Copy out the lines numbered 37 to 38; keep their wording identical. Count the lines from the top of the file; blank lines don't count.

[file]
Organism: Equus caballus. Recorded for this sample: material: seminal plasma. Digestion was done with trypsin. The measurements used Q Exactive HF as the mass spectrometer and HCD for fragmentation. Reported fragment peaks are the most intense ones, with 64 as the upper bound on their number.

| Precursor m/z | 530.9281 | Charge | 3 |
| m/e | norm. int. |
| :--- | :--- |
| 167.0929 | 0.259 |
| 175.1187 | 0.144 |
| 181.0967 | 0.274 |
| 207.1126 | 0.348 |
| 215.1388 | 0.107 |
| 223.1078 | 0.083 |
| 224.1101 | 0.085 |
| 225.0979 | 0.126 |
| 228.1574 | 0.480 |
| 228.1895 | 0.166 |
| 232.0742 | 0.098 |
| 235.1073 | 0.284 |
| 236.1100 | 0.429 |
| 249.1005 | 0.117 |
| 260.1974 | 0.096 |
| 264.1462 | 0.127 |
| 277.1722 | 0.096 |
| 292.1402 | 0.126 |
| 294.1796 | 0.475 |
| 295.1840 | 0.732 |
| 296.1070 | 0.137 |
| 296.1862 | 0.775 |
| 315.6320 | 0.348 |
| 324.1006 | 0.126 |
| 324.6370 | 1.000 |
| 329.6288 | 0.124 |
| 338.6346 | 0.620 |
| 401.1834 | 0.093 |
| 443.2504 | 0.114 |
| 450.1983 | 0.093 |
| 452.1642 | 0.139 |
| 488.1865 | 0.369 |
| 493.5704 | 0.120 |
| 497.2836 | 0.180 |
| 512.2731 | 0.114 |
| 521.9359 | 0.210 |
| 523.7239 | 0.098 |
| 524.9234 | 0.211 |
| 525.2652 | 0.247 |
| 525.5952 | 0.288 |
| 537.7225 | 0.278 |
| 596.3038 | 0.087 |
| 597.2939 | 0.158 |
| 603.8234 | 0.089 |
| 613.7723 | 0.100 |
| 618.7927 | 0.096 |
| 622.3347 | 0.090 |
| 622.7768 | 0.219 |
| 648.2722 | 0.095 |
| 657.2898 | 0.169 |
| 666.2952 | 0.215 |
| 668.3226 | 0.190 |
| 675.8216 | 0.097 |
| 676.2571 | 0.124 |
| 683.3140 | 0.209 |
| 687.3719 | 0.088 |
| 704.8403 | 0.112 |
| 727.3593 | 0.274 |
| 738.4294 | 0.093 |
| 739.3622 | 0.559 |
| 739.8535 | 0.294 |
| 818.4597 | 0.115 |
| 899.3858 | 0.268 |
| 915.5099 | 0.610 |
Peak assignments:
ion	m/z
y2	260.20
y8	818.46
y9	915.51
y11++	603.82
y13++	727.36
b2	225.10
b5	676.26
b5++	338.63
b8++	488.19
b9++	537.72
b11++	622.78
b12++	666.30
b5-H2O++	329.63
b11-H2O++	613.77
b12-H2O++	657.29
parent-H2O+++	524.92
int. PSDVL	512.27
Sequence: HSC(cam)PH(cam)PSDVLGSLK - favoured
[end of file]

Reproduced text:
| 493.5704 | 0.120 |
| 497.2836 | 0.180 |